• The task of philosophy is to live a modest, straightforward, and virtuous life. Do not be tempted by pride, laziness, or excess. These things do not lead you to the good life.

I thought that overall this passage had much to say, and I found a lot of insightful ideas in it. Breaking it down, line by line like this, helped me to get a better understand of what Marcus was saying here, and forced me to think about how I might apply these ideas to my own life.

Hopefully you found that analysis of the passage insightful. If anything, maybe it helped you decide which translation of Meditations you would like to read most!

Advertisements

On Virtue

So last time we talked about Eudaimonia and how it essentially means having the best possible life that a human can have, full of happiness, contentment, and fulfillment. We also mentioned  that the Stoics believe that the best way to obtain Eudaimonia was to be virtuous.

The Stoics believed that virtue was both necessary and sufficient for a life of Eudaimonia. This differentiated them from many other Greek philosophical schools at the time who believed that virtue was necessary for a life of Eudaimonia. Other schools, such as the Peripatetics, believed that virtue was necessary for a good life, but that you also needed other things as well, such as friends, family, money, good food, etc…

So what did the Stoics mean by virtue? And how could virtue alone be sufficient for a good life?

What the Stoics really meant by virtue, aretewas something like excellence of character. There were four cardinal virtues that were required for excellence of character. These virtues were temperance, courage, justice, and practical wisdom. These virtues are very broad, and encompass a variety of sub virtues. Here is a general break down of the four cardinal virtues.

Practical wisdom – Understanding how to act and feel correctly. Includes good judgment, discretion, and resourcefulness. It is the all encompassing virtue, the other virtues are really just specific manifestations of practical wisdom.

Temperance – Knowing how to act and feel well in situations arousing other emotions such as desire, appetite, and lust. Includes propriety, sense of honor, and self-control. It is wisdom applied to matters of choice.

Courage – Knowing how to act and feel correctly in situations of danger, in facing things seen as fearful, especially death and disaster. Includes perseverance, confidence, and magnanimity. It is wisdom applied to endurance.

Justice – Knowing how to act and feel well in our relationships with other people, at individual, family or communal level. Knowing how to act generously and with positive benevolence, with friendship and affection. Includes piety, kindness, and sociability. It is wisdom applied to social living.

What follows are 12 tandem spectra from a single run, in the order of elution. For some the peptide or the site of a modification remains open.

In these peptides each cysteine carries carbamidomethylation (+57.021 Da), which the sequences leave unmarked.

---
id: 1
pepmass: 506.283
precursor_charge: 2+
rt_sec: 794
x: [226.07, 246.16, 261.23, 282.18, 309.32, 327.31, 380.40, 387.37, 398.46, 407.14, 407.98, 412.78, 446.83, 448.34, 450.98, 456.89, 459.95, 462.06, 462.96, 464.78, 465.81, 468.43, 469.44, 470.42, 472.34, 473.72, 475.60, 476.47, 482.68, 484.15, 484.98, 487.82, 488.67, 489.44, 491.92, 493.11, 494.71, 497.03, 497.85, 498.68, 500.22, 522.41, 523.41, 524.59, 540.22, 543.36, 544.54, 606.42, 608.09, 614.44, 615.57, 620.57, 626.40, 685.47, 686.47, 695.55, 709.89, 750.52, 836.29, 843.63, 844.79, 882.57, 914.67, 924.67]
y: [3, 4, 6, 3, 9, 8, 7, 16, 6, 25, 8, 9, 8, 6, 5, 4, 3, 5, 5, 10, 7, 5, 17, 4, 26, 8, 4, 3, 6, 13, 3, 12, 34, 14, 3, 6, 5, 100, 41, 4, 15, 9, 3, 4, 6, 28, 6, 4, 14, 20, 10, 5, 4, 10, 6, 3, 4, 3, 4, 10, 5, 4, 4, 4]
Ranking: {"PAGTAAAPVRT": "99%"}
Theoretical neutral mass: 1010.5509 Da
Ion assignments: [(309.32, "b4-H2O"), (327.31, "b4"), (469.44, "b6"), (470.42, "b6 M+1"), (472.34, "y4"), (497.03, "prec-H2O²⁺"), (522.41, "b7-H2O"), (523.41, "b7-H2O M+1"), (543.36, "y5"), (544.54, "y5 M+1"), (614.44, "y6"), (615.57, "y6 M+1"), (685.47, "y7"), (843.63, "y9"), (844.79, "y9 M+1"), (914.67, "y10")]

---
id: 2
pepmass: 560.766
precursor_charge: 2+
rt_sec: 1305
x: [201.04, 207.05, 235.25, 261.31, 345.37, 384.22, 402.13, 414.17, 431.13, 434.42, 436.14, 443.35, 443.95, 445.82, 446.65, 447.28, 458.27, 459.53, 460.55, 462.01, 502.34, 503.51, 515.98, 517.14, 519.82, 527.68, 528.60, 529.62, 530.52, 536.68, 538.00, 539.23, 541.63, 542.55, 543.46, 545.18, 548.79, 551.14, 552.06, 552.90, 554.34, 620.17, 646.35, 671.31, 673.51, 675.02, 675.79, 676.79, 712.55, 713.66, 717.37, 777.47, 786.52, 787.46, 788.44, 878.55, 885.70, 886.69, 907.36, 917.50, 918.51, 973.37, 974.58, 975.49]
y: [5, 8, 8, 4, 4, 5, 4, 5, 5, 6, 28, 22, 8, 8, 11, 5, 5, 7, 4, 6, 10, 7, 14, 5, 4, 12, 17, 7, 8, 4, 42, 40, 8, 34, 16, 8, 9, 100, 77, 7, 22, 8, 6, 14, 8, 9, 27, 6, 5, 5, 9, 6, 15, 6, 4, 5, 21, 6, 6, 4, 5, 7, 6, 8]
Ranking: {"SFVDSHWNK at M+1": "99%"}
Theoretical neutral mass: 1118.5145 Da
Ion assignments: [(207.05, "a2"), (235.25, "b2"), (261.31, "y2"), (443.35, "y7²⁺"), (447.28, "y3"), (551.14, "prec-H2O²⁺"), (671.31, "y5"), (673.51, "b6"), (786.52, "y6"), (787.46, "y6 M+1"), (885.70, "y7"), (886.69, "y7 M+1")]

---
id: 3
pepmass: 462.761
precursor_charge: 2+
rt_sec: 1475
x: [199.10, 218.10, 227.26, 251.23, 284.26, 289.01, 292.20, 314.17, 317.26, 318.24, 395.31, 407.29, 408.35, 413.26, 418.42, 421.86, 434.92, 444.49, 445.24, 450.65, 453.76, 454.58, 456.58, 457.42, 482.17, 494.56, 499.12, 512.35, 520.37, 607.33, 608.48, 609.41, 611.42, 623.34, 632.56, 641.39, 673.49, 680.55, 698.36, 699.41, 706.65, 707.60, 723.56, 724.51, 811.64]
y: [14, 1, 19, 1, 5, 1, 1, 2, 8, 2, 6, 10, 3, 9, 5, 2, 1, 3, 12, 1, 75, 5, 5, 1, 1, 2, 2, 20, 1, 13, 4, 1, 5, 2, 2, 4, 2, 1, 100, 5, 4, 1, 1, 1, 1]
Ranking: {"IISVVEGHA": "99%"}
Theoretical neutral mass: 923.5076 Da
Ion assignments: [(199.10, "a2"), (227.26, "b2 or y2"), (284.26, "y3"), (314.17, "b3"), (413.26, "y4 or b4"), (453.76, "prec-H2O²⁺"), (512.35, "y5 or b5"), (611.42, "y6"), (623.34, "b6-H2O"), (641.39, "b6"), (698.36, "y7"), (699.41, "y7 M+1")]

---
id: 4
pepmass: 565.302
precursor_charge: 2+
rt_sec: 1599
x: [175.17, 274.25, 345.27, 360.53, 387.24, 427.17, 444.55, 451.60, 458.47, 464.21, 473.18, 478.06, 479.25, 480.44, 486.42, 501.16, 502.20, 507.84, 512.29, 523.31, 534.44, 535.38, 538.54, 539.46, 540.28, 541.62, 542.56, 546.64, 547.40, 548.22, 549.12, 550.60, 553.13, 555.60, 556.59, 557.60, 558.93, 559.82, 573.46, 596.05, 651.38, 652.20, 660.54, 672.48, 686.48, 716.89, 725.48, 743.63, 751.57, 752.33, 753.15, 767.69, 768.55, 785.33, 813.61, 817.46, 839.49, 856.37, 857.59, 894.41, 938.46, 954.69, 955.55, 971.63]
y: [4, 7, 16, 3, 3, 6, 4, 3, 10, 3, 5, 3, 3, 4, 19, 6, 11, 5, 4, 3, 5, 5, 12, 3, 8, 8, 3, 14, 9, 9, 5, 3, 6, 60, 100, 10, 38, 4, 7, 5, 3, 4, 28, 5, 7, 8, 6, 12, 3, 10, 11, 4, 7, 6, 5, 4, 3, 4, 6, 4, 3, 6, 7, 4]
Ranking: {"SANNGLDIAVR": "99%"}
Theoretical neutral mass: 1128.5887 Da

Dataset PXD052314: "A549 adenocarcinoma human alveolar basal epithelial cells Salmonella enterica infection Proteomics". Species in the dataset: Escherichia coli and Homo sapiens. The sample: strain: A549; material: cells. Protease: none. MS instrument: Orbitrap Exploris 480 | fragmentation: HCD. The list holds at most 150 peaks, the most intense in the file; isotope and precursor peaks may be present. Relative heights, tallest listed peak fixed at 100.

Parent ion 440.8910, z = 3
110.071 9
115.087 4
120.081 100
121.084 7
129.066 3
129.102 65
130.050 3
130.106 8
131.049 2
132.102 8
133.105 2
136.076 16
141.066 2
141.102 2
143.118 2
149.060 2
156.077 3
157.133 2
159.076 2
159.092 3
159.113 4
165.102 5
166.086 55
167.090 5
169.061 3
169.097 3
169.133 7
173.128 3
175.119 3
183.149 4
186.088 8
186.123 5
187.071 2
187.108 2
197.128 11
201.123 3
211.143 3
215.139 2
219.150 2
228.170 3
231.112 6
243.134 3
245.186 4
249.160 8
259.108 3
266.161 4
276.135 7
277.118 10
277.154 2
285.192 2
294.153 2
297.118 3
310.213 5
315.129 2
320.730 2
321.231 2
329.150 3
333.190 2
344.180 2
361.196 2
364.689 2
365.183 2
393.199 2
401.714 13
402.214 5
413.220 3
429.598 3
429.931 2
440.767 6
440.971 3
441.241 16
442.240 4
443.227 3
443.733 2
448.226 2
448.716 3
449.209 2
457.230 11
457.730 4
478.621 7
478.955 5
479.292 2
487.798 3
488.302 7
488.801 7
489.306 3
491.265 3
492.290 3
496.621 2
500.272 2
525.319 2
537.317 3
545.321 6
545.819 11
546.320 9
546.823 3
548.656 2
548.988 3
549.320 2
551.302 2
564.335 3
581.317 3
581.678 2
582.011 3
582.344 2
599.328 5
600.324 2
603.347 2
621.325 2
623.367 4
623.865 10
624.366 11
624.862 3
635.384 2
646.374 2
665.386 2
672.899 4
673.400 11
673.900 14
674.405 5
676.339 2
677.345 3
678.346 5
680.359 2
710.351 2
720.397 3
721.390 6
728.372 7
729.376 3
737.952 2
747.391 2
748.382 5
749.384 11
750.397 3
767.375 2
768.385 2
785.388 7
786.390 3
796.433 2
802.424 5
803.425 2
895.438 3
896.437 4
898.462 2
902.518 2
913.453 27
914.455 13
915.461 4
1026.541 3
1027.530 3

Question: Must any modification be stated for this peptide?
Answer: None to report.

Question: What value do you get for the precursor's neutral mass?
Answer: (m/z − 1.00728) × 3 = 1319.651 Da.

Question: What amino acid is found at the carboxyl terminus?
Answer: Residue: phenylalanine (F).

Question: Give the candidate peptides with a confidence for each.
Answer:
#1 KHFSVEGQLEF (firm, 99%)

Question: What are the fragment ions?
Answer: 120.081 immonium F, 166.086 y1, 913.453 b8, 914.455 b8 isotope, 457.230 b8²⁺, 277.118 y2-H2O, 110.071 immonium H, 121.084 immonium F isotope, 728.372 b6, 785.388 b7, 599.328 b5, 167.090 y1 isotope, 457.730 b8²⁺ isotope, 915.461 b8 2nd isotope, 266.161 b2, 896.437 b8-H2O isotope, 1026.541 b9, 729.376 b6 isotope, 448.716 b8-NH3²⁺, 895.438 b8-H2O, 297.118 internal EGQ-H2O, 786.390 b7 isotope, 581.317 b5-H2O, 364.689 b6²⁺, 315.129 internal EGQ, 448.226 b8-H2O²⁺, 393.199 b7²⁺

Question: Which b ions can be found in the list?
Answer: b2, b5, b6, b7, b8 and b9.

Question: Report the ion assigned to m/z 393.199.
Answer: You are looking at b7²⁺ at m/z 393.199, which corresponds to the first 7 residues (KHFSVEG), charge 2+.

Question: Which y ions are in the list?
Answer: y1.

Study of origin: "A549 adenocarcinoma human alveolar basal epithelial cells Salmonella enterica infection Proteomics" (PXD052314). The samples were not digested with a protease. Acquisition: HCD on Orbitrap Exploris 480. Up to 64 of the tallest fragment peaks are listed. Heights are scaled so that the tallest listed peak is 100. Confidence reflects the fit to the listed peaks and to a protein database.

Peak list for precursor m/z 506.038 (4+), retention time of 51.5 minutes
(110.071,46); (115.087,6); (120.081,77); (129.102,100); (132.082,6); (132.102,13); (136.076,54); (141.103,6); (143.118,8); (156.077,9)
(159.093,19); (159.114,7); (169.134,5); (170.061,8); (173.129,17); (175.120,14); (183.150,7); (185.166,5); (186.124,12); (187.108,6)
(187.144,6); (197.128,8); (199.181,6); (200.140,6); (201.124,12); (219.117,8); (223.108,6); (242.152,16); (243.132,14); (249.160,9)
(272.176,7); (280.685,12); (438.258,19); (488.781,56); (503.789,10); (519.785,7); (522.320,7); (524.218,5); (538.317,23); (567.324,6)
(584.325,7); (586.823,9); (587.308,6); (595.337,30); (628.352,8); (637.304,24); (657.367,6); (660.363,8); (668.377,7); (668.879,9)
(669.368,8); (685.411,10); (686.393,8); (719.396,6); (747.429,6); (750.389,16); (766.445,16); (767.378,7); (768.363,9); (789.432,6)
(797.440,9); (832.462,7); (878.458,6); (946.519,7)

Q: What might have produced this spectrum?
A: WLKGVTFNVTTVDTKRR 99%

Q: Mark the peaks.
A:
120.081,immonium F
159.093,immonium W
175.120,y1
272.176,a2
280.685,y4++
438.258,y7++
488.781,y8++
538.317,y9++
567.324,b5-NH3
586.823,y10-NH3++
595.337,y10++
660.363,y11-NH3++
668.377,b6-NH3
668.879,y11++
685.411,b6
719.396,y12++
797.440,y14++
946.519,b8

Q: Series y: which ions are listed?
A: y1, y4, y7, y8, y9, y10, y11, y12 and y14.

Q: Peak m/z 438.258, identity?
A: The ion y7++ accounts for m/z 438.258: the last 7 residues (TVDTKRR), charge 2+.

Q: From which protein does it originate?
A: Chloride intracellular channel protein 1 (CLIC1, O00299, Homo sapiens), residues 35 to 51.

So essentially, if you have all of these virtues, and act on them correctly, you will live a good life. Sounds pretty good to me right?

But what about money, friends, family, pleasure, etc…?

Well, the Stoics thought that it would be nice to have these things, but they didn’t really think that they were necessary for a life of Eudaimonia, the good life. Why is this the case? This is because the Stoics classified these things as being outside of our control. The only thing that is fully within our control is how we act, essentially our character and our actions (they were compatibilists). If we allow ourselves to depend on externals for our happiness (money, pleasure, etc…), we will at some point become disappointed, or as Epictetus liked to say, we will become wretched. We will become anxious when we try to obtain these externals, and depressed when we fail. You should not rely on these externals for your happiness. Instead, you already have everything you need to live a good life full of joyfulness and tranquility, and that is a life of Virtue.

It is important to note that the Stoics did not forbid people from having money, friends, family, small pleasures, etc… they were not ascetics like the early Cynics were. They separated these things into what they called preferred and dispreferred indifferents. It is ok to have and pursue these things (money, family, friends) as long as they do not detract from your ability to pursue a life of virtue. In pursuing these externals you must not turn to vice, the opposites of the virtues.

This is not an easy task to accomplish. The only one to fully accomplish this goal is considered to be a Stoic sage, and we are not even sure if such a person ever existed. Perhaps Socrates, Zeno, or Cato the younger are examples of sages, but we are not really sure. Consistently achieving these virtues is something that must be worked on every day, perhaps, for the rest of your life. And that is why we should all be prokoton, one who makes progress towards virtue.

And then, because I’m not naturally gifted, shall I therefore abandon all effort to do my best? Heaven forbid. Epictetus won’t be better than Socrates; but even if I’m not too bad, that is good enough for me.

– Epictetus, Discourses 1.2.35

For additional reading on Stoicism and virtue, I encourage you to read the r/Stoicism FAQ, the IEP entry on Stoicism,  and this blog post by Christopher Gill about the virtues. Much of the information in this particular blog post was pulled from these resources.

This will be my final post for 2016, so I wish all of you happy holidays and a eudaimonic new year!